Moroccan diplomacy believes the COVID-19 crisis to be an opportunity to reshape the world and make it more human-oriented.
Rabat – Morocco has called for an innovative, pragmatic, and inclusive multilateralism that places humans at the heart of its action during the 209th session of the UN Educational, Scientific, and Cultural Organization (UNESCO) Executive Board.
Morocco, represented by its Permanent Ambassador to UNESCO Samir Addahre, is one of the 58 member states of the board, with its mandate extending between 2017 and 2021.
The plenary session took place on Thursday, July 2, at the UNESCO headquarters in Paris.
The collective international reflection should focus on the post-COVID-19 period and be human-oriented, Addahre said.
“In this period of great upheaval, UNESCO must respond to the expectations of the member states and the aspirations of their peoples for sustainable development, for solid international cooperation and partnerships, based on solidarity, respect, and dignity,” the Moroccan diplomat told the board.
The executive board’s mission, according to Addahre, is “mainly to redefine the role of UNESCO as a leader in education by laying the foundations for the future, to rethink education, climate, and social policies after COVID-19, and to strengthen [the] Priority Africa [program].”
After welcoming the “strategic” transformation of UNESCO under its current Director-General, Audrey Azoulay, Addahre considered that “the transformation must henceforth take into account the lessons and consequences of this unprecedented global crisis.”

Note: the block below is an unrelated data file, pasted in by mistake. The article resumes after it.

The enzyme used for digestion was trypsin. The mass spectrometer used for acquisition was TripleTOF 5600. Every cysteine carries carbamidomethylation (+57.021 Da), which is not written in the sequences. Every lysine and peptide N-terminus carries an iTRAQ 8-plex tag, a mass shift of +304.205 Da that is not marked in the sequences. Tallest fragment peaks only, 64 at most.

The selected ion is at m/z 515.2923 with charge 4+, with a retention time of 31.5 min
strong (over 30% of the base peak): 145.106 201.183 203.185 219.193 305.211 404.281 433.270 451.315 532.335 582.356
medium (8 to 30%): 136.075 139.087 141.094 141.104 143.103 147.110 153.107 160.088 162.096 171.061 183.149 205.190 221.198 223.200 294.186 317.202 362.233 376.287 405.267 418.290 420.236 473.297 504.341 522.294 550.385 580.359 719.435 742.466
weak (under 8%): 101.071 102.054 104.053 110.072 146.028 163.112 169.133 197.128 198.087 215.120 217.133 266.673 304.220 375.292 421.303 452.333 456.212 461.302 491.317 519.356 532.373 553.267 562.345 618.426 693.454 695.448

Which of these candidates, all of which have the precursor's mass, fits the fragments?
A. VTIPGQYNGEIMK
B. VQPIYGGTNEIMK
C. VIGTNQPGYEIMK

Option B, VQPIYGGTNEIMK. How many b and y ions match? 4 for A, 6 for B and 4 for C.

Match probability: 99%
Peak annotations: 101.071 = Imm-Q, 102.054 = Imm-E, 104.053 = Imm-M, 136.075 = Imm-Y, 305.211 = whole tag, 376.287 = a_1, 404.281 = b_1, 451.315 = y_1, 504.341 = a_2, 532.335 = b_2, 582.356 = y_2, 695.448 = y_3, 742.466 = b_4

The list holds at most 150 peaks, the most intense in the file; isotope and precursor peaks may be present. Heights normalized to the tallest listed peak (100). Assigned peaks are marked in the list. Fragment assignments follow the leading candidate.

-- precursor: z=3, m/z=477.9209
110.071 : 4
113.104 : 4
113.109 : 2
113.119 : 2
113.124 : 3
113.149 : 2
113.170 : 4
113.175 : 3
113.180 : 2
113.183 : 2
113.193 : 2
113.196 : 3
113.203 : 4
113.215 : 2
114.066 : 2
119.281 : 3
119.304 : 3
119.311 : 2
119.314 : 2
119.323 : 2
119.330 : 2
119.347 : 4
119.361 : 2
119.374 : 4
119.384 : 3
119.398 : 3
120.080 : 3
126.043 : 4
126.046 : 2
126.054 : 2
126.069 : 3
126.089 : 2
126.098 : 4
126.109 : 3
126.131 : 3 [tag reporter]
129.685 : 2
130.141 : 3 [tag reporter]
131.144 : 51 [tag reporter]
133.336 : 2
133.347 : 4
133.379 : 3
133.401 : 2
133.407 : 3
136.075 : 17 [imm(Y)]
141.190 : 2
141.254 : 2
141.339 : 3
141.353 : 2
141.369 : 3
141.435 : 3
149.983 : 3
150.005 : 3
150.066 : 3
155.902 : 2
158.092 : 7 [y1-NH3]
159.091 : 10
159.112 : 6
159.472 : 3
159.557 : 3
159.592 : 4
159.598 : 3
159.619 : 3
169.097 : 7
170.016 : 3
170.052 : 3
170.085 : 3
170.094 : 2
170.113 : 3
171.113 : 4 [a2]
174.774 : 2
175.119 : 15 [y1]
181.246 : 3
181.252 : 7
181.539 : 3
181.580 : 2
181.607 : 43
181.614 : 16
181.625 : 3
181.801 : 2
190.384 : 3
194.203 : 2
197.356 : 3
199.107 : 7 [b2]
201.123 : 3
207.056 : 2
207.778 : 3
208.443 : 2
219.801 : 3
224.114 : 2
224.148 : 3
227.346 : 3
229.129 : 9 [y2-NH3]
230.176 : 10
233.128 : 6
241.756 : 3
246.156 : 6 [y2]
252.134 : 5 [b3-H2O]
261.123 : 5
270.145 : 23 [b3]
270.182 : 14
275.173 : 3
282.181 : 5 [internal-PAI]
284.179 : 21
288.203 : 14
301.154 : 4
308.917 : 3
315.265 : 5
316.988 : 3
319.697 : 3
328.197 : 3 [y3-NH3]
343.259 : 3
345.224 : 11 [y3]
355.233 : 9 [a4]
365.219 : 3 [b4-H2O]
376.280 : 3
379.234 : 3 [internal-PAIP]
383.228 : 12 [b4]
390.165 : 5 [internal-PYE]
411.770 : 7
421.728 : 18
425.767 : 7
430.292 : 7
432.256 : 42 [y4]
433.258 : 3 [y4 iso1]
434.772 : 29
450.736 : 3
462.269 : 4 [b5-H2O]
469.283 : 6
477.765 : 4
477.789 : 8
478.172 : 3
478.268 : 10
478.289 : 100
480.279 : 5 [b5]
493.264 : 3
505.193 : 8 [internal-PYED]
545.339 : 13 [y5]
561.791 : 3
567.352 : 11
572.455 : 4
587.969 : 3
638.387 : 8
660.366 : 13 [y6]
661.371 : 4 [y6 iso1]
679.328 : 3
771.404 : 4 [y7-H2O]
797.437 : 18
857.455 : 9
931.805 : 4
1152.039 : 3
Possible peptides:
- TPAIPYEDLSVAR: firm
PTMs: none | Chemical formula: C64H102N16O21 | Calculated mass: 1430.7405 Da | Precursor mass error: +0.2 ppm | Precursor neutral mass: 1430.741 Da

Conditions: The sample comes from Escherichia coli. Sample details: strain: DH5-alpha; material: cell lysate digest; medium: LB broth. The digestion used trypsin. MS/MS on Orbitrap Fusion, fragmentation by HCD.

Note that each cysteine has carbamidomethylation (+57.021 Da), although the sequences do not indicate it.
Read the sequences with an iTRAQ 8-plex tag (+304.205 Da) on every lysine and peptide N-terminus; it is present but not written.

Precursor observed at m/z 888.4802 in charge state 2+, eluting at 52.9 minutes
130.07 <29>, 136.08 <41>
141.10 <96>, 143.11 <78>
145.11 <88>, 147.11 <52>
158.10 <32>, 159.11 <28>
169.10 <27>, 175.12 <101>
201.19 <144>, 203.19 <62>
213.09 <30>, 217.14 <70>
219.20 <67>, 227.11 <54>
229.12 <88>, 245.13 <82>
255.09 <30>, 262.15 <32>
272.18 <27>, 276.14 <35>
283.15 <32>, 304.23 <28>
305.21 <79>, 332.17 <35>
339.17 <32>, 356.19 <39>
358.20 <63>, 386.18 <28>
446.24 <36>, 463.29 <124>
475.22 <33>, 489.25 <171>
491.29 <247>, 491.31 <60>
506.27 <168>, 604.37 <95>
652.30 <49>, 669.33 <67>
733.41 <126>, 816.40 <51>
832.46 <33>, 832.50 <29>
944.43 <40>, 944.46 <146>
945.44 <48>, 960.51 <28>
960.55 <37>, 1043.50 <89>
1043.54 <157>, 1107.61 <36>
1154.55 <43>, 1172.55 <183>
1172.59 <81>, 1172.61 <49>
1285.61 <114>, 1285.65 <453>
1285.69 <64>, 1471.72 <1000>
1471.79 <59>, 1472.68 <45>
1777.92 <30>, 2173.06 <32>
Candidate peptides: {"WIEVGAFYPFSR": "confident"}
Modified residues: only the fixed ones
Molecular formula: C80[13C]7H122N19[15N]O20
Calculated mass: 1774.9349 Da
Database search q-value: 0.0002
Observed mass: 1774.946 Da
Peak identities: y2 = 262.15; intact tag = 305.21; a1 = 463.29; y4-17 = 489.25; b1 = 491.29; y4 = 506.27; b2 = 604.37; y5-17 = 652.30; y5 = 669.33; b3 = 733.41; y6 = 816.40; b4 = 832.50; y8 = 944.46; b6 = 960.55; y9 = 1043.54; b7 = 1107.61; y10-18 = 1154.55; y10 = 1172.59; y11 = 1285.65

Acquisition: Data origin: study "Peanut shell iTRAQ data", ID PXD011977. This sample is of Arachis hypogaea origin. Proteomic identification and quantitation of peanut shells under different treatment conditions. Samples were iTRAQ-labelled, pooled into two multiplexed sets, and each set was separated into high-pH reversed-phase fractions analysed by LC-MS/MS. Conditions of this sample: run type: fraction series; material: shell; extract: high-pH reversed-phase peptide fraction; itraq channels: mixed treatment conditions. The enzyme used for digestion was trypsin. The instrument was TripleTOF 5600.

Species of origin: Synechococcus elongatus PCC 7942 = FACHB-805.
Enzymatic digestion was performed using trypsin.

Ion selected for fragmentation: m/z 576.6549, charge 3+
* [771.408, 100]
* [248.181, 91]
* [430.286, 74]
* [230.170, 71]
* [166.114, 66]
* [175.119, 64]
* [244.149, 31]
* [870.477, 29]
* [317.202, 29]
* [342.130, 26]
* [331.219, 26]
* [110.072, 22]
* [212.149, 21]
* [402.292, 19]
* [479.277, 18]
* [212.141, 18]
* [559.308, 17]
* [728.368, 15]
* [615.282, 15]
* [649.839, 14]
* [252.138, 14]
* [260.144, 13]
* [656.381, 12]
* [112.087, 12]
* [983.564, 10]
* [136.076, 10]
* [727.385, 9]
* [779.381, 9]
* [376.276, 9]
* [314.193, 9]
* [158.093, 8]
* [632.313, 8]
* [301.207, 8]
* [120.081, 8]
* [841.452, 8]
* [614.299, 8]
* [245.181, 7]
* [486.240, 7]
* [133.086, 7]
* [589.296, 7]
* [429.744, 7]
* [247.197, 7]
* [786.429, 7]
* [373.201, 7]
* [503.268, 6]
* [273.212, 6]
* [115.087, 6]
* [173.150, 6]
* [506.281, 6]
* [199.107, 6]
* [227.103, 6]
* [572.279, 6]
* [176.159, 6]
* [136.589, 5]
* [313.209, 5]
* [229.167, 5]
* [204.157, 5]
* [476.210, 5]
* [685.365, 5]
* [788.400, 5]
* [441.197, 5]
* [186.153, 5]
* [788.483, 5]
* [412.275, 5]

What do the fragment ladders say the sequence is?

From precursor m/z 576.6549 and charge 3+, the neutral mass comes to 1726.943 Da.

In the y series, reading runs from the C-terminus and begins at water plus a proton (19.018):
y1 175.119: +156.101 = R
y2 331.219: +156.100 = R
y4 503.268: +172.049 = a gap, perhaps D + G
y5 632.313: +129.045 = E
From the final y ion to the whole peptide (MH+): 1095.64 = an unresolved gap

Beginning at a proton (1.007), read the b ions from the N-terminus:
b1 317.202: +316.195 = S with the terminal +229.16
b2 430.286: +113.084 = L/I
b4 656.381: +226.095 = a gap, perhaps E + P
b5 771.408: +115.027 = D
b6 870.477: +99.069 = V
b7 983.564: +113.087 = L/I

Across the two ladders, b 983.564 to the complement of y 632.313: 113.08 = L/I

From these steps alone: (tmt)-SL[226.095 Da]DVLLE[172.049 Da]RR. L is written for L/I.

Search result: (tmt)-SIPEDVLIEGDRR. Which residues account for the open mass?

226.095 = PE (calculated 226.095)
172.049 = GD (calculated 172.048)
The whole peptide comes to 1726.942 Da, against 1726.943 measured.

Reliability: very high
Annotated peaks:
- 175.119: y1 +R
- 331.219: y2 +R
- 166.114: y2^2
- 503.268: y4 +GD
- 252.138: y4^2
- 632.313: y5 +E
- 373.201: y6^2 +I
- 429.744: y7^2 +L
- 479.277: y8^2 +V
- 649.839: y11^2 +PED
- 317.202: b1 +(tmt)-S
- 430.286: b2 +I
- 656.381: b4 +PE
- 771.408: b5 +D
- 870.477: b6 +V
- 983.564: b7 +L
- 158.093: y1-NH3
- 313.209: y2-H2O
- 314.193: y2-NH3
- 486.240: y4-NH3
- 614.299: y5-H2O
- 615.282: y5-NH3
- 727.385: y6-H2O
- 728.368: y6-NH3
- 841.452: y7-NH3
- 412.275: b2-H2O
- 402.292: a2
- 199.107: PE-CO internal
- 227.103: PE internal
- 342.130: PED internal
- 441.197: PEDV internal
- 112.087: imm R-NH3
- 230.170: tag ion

“I hope that the Director-General will take the lead … for an innovative reflection on multilateralism,” he said, reiterating the importance of principles such as innovation, pragmatism, and inclusiveness.
According to the diplomat, UNESCO is entering a special and unprecedented phase during which several challenges will have to be met: “The health, social, and human distress which will result from [the COVID-19 crisis] unfortunately remains to be discovered. Consequently, we are all brought together to face a situation of uncertainty about the future developments of the crisis.”
“How can we prepare for the aftermath [of COVID-19] and with what tools?” Addahre asked, urging all member states to think about “reconstructing” societies rather than “restarting” them after the crisis.
“It is obvious that UNESCO … must bring us together to initiate lasting transformations in the dynamics of world society,” he said, calling for a rupture with “deleterious tendencies” that mark today’s world, such as “inequalities, environmental degradation, and inadequate governance.”
While welcoming the efforts deployed during the pandemic to build a “better world,” Addahre said “this momentum should be continued and accelerated.”
“If we want to live up to the commitments made and meet the multiple challenges posed by COVID-19, we must be mobilized together, member states and the secretariat, hand in hand, in order to learn lessons from the health crisis and take action and decisions that this new reality imposes on us,” he advocated.
“Let us not fall into the trap of thinking that the fragmented world revealed by the crisis … is the inevitable model for tomorrow. We will build our future together. Interdependence is a reality and multilateral cooperation is the key,” Addahre concluded.